It could be heavy stuff. Yet, by setting up plenty of laughs and endearing characters, Wilson’s play is hugely entertaining. Most impressively, by showing how racism infuses – indeed poisons – lives, the politics here are as emotive as they are educational. The segregated society the play is based in takes some getting your head around – the gap between races so fundamental – but showing how the players take it for granted has a humbling effect.
If the play has a failing, it’s that you can’t – and don’t – get enough of Ma Rainey. A flaw compounded by the fact that the excellent Sharon D Clarke takes the role. Written relatively thinly, the motivation behind her often-amusing artistic temperament is portrayed confidently and certainly makes you think. But with a voice this strong, it seems downright foolish not to get more music out of Clarke.
Impeccably directed by Dominic Cooke, Ultz’s design creates a sound booth aloft and a basement room that the band rehearses in. The feeling is sparse, almost wasteful given the size of the Lyttleton stage, but the claustrophobia is fitting enough. In a narrow space a quartet of excellent performers carefully reveal frequently harrowing stories from the boys in the band.

O-T Fagbenle and Lucian Msamati
O-T Fagbenle and Lucian Msamati

Giles Terera and Clint Dyer make a great double act as long-standing friends who play together. O-T Fagbenle has the star part as Levee, a talented, troubled and ambitious youngster, who embodies the power of new music – jazz. A tough call, we have to take Levee seriously while laughing at him quite a bit and Fagbenle manages this balance well, skillfully revealing the character’s tragic background. Lucian Msamati’s philosophising Toledo wants to open the eyes of his illiterate colleagues. Exquisitely delivering the most didactic of lines, he deserves our applause – our affection for him paying off with the play’s startling, tragic, conclusion. The impact and legacy of racism is clear here, making the play still frighteningly apposite.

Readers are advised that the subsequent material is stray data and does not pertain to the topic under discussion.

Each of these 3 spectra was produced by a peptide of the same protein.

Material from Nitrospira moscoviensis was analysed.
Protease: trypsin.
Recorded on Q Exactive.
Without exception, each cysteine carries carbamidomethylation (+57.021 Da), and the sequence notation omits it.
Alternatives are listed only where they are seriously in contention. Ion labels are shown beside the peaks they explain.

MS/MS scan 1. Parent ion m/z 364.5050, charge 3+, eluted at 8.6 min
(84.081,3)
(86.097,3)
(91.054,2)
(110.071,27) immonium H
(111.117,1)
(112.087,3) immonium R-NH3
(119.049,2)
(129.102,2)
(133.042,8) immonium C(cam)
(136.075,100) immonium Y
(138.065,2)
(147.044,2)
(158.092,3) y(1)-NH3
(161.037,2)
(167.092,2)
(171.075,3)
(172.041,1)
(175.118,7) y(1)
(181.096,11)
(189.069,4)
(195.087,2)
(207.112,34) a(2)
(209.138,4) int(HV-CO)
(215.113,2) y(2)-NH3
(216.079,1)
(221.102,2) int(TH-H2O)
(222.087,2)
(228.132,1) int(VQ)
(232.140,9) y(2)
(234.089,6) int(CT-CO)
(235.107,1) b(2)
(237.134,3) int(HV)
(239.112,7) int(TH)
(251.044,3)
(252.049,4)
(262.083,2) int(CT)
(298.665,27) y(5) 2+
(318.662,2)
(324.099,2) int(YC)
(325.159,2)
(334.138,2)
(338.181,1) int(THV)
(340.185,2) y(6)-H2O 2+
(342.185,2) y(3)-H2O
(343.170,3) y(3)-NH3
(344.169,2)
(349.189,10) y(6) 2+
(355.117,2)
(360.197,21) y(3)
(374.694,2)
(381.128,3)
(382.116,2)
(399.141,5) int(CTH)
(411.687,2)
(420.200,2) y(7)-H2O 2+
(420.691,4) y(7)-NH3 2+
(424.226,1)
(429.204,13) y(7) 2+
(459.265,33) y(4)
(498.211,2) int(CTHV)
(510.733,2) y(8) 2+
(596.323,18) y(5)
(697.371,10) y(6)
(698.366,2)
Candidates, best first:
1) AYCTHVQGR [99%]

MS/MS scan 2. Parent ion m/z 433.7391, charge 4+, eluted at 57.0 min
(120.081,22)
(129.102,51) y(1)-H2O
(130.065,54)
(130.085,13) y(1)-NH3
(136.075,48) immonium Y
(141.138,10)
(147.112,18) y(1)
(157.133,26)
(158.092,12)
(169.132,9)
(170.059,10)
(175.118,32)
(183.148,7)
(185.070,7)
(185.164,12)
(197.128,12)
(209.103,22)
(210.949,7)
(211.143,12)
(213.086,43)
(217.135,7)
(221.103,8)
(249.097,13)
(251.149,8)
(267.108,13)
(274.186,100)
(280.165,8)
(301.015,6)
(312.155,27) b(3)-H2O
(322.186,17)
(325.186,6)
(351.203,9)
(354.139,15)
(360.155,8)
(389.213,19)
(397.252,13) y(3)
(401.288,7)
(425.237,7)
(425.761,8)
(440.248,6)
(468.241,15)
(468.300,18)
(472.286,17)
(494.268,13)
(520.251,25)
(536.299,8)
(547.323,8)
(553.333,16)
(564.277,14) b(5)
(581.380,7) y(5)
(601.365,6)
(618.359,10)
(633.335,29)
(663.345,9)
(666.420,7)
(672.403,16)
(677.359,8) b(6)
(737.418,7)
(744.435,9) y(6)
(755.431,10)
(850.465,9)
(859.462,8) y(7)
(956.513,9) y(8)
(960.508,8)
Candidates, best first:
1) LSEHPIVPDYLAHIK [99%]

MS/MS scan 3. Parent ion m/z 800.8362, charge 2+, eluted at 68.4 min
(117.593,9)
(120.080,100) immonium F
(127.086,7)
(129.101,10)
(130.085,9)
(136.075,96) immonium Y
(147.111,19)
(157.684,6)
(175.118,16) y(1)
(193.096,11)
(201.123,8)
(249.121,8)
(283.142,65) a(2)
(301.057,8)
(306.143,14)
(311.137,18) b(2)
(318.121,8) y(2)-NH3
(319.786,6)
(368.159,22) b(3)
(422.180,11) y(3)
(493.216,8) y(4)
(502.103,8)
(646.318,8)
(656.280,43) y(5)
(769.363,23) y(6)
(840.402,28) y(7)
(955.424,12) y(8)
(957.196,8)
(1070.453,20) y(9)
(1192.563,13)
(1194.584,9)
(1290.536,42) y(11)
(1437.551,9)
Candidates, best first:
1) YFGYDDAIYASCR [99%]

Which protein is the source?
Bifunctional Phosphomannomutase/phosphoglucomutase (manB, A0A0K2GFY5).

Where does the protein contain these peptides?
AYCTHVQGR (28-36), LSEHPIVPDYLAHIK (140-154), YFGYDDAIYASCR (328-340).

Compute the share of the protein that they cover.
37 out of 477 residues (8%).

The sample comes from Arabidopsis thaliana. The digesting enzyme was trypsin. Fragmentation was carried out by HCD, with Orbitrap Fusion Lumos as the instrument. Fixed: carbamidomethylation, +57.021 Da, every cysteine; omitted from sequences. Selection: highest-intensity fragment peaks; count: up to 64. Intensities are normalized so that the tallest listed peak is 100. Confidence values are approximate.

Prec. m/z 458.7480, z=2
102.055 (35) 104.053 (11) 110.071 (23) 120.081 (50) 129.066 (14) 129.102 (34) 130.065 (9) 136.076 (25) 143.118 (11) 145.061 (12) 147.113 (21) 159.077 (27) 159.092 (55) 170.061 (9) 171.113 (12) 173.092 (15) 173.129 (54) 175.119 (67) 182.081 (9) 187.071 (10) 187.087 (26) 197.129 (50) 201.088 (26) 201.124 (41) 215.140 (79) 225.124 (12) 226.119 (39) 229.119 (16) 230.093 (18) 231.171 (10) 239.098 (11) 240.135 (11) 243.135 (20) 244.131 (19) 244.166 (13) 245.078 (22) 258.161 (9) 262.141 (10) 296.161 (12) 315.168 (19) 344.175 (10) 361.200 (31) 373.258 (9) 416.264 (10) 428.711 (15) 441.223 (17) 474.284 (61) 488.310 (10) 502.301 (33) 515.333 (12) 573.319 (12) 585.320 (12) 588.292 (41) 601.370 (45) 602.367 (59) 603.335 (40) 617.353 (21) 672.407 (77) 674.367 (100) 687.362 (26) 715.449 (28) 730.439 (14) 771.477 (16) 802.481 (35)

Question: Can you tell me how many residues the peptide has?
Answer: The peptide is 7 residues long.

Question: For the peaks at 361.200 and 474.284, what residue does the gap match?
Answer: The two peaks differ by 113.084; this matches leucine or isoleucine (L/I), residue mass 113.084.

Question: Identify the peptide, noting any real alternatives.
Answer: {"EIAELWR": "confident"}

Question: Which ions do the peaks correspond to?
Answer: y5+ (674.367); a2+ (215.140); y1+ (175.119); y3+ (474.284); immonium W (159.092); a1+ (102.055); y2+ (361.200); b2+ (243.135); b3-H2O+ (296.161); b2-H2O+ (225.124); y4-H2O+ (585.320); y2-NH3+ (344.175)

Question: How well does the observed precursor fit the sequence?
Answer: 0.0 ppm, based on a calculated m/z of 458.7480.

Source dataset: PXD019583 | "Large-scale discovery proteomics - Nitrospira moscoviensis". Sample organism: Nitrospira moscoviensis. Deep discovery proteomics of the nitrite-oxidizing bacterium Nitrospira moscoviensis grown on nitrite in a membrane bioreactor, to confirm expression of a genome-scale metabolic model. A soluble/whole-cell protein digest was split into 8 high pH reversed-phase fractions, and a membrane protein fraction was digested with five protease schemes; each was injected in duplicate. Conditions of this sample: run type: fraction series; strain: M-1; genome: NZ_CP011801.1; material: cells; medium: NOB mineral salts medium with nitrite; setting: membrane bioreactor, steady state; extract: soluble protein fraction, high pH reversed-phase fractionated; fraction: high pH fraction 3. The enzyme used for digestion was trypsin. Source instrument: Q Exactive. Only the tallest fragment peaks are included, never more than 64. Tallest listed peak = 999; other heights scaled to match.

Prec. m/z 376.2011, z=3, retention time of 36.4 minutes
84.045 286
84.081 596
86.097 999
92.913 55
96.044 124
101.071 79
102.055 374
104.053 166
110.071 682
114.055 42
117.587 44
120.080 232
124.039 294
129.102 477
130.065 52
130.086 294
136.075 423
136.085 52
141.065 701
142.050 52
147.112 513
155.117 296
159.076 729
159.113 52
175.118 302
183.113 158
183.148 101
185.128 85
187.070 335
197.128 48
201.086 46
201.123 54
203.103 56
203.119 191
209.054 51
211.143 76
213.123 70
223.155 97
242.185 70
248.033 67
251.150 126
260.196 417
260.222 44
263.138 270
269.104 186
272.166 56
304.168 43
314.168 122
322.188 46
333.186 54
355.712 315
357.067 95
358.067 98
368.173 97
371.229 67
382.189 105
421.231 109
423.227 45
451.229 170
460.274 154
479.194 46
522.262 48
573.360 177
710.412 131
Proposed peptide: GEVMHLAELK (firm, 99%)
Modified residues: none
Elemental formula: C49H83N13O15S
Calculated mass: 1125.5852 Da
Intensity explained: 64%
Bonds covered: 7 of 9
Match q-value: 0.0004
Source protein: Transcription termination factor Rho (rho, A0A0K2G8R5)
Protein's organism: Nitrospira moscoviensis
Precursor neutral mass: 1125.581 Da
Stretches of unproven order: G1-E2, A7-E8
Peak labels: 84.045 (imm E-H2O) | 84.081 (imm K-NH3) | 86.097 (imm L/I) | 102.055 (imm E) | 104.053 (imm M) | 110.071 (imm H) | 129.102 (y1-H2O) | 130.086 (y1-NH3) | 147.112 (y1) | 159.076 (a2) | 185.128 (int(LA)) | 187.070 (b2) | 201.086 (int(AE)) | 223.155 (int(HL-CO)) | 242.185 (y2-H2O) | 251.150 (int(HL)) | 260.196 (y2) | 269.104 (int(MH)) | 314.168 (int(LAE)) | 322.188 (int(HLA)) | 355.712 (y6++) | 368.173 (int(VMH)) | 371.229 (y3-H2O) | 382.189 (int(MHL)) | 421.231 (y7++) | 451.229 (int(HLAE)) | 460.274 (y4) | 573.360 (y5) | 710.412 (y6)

Until 18 May 2016
www.nationaltheatre.org.uk
Photos by Johan Persson

“Annie Get Your Gun” at the Young Vic

Annie Get Your Gun ranks for many as their desert island musical.  A sweet, sharp plot, with memorable characters who have great lines, but above all it has an amazing number of show-stopping songs.  It also contains the essential element necessary to make a musical work – fantasy.  In this case a rags to riches romance that famously deals with the business of show business itself.

Richard Jones’s new production, starring Jane Horrocks and Julian Ovenden, is a delight because it embraces this fantasy.  He correctly understands that Annie Oakley’s journey from the Wild West to Buffalo Bill’s world of show business are only part of the story. More interesting is the way her gun slinging talents and the background of the Wild West are presented.